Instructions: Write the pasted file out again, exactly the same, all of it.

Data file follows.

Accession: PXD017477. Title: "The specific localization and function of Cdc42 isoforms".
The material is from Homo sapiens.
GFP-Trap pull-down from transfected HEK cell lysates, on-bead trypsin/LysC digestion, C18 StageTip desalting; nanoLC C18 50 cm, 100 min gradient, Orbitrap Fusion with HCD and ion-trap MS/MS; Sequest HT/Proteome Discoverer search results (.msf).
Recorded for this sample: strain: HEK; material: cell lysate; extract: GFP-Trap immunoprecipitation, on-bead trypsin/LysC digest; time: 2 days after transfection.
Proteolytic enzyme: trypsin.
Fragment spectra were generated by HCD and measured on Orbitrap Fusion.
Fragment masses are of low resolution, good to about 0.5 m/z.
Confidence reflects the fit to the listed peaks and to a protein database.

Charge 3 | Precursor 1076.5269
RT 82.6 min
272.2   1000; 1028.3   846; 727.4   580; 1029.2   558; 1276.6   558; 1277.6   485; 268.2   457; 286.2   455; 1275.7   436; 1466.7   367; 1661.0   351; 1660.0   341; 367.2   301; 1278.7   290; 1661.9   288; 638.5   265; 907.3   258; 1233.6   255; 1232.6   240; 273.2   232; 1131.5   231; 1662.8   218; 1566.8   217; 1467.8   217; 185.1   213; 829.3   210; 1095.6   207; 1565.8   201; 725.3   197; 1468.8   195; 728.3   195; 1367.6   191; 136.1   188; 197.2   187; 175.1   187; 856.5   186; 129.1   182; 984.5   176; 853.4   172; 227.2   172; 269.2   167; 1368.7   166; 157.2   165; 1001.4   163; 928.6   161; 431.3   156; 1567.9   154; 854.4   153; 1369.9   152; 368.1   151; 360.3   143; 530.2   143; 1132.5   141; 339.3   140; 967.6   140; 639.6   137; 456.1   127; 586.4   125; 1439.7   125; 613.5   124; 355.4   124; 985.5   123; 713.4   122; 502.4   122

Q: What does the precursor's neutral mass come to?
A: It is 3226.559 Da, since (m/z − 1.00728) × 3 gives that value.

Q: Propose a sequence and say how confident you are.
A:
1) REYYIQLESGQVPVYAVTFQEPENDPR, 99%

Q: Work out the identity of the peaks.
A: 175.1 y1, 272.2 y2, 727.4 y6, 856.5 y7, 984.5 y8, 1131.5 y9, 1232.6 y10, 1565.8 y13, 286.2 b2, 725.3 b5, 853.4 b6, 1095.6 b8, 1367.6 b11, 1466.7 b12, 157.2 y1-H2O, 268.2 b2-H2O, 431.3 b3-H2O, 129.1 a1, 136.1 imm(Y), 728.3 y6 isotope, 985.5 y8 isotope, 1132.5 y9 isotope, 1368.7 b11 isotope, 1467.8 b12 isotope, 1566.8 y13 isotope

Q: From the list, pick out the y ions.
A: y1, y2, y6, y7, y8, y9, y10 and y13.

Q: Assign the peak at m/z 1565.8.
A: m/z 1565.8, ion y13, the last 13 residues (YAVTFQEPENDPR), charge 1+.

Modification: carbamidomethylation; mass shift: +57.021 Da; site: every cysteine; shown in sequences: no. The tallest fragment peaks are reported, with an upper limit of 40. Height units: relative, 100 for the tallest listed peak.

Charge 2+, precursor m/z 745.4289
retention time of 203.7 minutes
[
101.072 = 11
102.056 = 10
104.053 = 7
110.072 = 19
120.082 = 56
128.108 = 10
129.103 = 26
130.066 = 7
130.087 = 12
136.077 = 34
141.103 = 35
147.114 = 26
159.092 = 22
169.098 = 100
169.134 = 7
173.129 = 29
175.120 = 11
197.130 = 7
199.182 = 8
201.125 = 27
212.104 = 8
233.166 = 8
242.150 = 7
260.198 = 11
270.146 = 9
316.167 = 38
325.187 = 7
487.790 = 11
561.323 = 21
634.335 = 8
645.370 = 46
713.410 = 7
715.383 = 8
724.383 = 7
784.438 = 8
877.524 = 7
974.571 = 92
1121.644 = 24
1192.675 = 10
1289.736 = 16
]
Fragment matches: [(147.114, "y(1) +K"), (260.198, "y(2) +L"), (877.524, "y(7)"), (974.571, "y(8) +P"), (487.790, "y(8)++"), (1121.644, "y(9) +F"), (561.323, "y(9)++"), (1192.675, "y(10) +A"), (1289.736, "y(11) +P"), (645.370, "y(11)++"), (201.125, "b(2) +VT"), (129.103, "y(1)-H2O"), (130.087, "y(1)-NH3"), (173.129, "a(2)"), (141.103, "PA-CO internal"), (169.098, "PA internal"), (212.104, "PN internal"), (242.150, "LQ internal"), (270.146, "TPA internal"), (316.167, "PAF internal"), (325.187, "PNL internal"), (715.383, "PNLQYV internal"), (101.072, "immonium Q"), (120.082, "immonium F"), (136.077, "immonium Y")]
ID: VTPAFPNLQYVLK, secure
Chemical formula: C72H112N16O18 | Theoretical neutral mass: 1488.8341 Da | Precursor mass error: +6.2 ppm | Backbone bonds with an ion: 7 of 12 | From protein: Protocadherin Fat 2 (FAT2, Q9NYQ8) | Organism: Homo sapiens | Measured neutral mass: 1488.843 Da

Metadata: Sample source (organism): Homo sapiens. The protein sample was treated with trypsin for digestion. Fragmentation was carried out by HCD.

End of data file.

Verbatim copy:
Accession: PXD017477. Title: "The specific localization and function of Cdc42 isoforms".
The material is from Homo sapiens.
GFP-Trap pull-down from transfected HEK cell lysates, on-bead trypsin/LysC digestion, C18 StageTip desalting; nanoLC C18 50 cm, 100 min gradient, Orbitrap Fusion with HCD and ion-trap MS/MS; Sequest HT/Proteome Discoverer search results (.msf).
Recorded for this sample: strain: HEK; material: cell lysate; extract: GFP-Trap immunoprecipitation, on-bead trypsin/LysC digest; time: 2 days after transfection.
Proteolytic enzyme: trypsin.
Fragment spectra were generated by HCD and measured on Orbitrap Fusion.
Fragment masses are of low resolution, good to about 0.5 m/z.
Confidence reflects the fit to the listed peaks and to a protein database.

Charge 3 | Precursor 1076.5269
RT 82.6 min
272.2   1000; 1028.3   846; 727.4   580; 1029.2   558; 1276.6   558; 1277.6   485; 268.2   457; 286.2   455; 1275.7   436; 1466.7   367; 1661.0   351; 1660.0   341; 367.2   301; 1278.7   290; 1661.9   288; 638.5   265; 907.3   258; 1233.6   255; 1232.6   240; 273.2   232; 1131.5   231; 1662.8   218; 1566.8   217; 1467.8   217; 185.1   213; 829.3   210; 1095.6   207; 1565.8   201; 725.3   197; 1468.8   195; 728.3   195; 1367.6   191; 136.1   188; 197.2   187; 175.1   187; 856.5   186; 129.1   182; 984.5   176; 853.4   172; 227.2   172; 269.2   167; 1368.7   166; 157.2   165; 1001.4   163; 928.6   161; 431.3   156; 1567.9   154; 854.4   153; 1369.9   152; 368.1   151; 360.3   143; 530.2   143; 1132.5   141; 339.3   140; 967.6   140; 639.6   137; 456.1   127; 586.4   125; 1439.7   125; 613.5   124; 355.4   124; 985.5   123; 713.4   122; 502.4   122

Q: What does the precursor's neutral mass come to?
A: It is 3226.559 Da, since (m/z − 1.00728) × 3 gives that value.

Q: Propose a sequence and say how confident you are.
A:
1) REYYIQLESGQVPVYAVTFQEPENDPR, 99%

Q: Work out the identity of the peaks.
A: 175.1 y1, 272.2 y2, 727.4 y6, 856.5 y7, 984.5 y8, 1131.5 y9, 1232.6 y10, 1565.8 y13, 286.2 b2, 725.3 b5, 853.4 b6, 1095.6 b8, 1367.6 b11, 1466.7 b12, 157.2 y1-H2O, 268.2 b2-H2O, 431.3 b3-H2O, 129.1 a1, 136.1 imm(Y), 728.3 y6 isotope, 985.5 y8 isotope, 1132.5 y9 isotope, 1368.7 b11 isotope, 1467.8 b12 isotope, 1566.8 y13 isotope

Q: From the list, pick out the y ions.
A: y1, y2, y6, y7, y8, y9, y10 and y13.

Q: Assign the peak at m/z 1565.8.
A: m/z 1565.8, ion y13, the last 13 residues (YAVTFQEPENDPR), charge 1+.

Modification: carbamidomethylation; mass shift: +57.021 Da; site: every cysteine; shown in sequences: no. The tallest fragment peaks are reported, with an upper limit of 40. Height units: relative, 100 for the tallest listed peak.

Charge 2+, precursor m/z 745.4289
retention time of 203.7 minutes
[
101.072 = 11
102.056 = 10
104.053 = 7
110.072 = 19
120.082 = 56
128.108 = 10
129.103 = 26
130.066 = 7
130.087 = 12
136.077 = 34
141.103 = 35
147.114 = 26
159.092 = 22
169.098 = 100
169.134 = 7
173.129 = 29
175.120 = 11
197.130 = 7
199.182 = 8
201.125 = 27
212.104 = 8
233.166 = 8
242.150 = 7
260.198 = 11
270.146 = 9
316.167 = 38
325.187 = 7
487.790 = 11
561.323 = 21
634.335 = 8
645.370 = 46
713.410 = 7
715.383 = 8
724.383 = 7
784.438 = 8
877.524 = 7
974.571 = 92
1121.644 = 24
1192.675 = 10
1289.736 = 16
]
Fragment matches: [(147.114, "y(1) +K"), (260.198, "y(2) +L"), (877.524, "y(7)"), (974.571, "y(8) +P"), (487.790, "y(8)++"), (1121.644, "y(9) +F"), (561.323, "y(9)++"), (1192.675, "y(10) +A"), (1289.736, "y(11) +P"), (645.370, "y(11)++"), (201.125, "b(2) +VT"), (129.103, "y(1)-H2O"), (130.087, "y(1)-NH3"), (173.129, "a(2)"), (141.103, "PA-CO internal"), (169.098, "PA internal"), (212.104, "PN internal"), (242.150, "LQ internal"), (270.146, "TPA internal"), (316.167, "PAF internal"), (325.187, "PNL internal"), (715.383, "PNLQYV internal"), (101.072, "immonium Q"), (120.082, "immonium F"), (136.077, "immonium Y")]
ID: VTPAFPNLQYVLK, secure
Chemical formula: C72H112N16O18 | Theoretical neutral mass: 1488.8341 Da | Precursor mass error: +6.2 ppm | Backbone bonds with an ion: 7 of 12 | From protein: Protocadherin Fat 2 (FAT2, Q9NYQ8) | Organism: Homo sapiens | Measured neutral mass: 1488.843 Da

Metadata: Sample source (organism): Homo sapiens. The protein sample was treated with trypsin for digestion. Fragmentation was carried out by HCD.